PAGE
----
CJA's Just Transition framework acknowledges that there are economic and political incentives beyond environmental racism that must be restructured. We must transition from being frontline communities and dumping grounds to leaders in this 21st century movement towards economic, environmental, and social justice. Each community will have to decide what institutions it will need to destroy, what must be transformed, and what should be built up in the future. From what I see in Detroit, our Just Transition must include:
- Recognizing and Challenging Extreme Energy -- Coal burning, trash incineration, oil refining is killing us in the short-term and harming the planet in the foreseeable future. Workers in these facilities, especially those from our communities- should be included in widespread planning for decentralized energy and reduced individual consumption.
- Challenging Economic Exclusion -- As communities we must fight the gentrification and destruction of our communities taking place nationwide. Let's link with indigenous struggles against displacement and resource theft. Foreclosures represent a historic loss of our homes and community wealth. Katrina showed the vulnerability of our poor and working-class community. We must create collective care through institution building for quality of life.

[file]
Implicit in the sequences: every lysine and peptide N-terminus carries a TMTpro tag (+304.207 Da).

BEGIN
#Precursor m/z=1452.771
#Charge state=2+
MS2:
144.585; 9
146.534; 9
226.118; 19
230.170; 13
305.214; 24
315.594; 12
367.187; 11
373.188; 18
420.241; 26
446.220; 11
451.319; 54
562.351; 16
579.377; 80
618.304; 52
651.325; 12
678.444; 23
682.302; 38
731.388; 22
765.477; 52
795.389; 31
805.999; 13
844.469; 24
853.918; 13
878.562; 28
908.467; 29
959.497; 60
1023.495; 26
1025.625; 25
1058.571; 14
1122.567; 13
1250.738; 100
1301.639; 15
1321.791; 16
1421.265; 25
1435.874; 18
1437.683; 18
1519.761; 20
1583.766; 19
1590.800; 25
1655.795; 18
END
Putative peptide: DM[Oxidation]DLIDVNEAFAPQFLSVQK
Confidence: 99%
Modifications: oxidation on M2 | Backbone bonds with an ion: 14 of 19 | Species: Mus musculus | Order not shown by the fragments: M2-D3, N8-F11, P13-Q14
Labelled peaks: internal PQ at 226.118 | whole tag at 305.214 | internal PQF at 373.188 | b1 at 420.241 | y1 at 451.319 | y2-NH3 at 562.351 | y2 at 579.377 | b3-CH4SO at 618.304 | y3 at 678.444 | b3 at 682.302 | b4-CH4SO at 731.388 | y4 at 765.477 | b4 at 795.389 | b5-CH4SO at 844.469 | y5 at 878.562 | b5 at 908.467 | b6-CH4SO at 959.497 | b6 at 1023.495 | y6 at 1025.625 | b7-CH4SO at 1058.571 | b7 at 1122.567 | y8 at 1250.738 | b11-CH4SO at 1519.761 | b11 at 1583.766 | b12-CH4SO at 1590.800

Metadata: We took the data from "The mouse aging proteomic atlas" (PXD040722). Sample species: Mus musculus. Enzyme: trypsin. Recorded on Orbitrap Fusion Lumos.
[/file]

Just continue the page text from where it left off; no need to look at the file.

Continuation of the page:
- De-Silo our Organizing -- We can't look at issues in isolation. We definitely can't afford to think that some issues are more important than others. The anti-Blackness of this world uses myriad means and tactics against us. We must stay rooted in our vision, yet committed to syncretic thinking.
- Healing our Culture -- Our culture is a multi-billion dollar industry because it is powerful and it has the ability to change lives. Let's reclaim our culture from being a profit extracting mechanism for others to being our channel for healing, expression, and institution building.
- Reclaiming the Commons -- Public infrastructure such as tap water, education, and roads has been built up with our collective investment. These systems should not be privatized, chartered, or sold off to corporate owners. The answer is more community responsiveness and accountability. The answer is NOT selling off to companies whose (only) concern is their return for shareholders.
In this land where our individual survival is not a given, we assert our highest self. We work towards collective well-being, respect for this planet that has birthed us, and our own ways of being full of dignity and self-awareness. No, we aren't there yet but we are making this Transition with our arms wide open for our allies and our eyes wide open for any obstacles in our path.
This essay is dedicated to my friend David Blair, poet, activist, artist, and a local casualty of climate injustice who passed in the heat wave of 2011 when his home did not have air conditioning. This essay is also dedicated to Nicole Cannon, a water warrior who recently passed from health related conditions from her water being shut off at home. Her children are fundraising burial expenses here.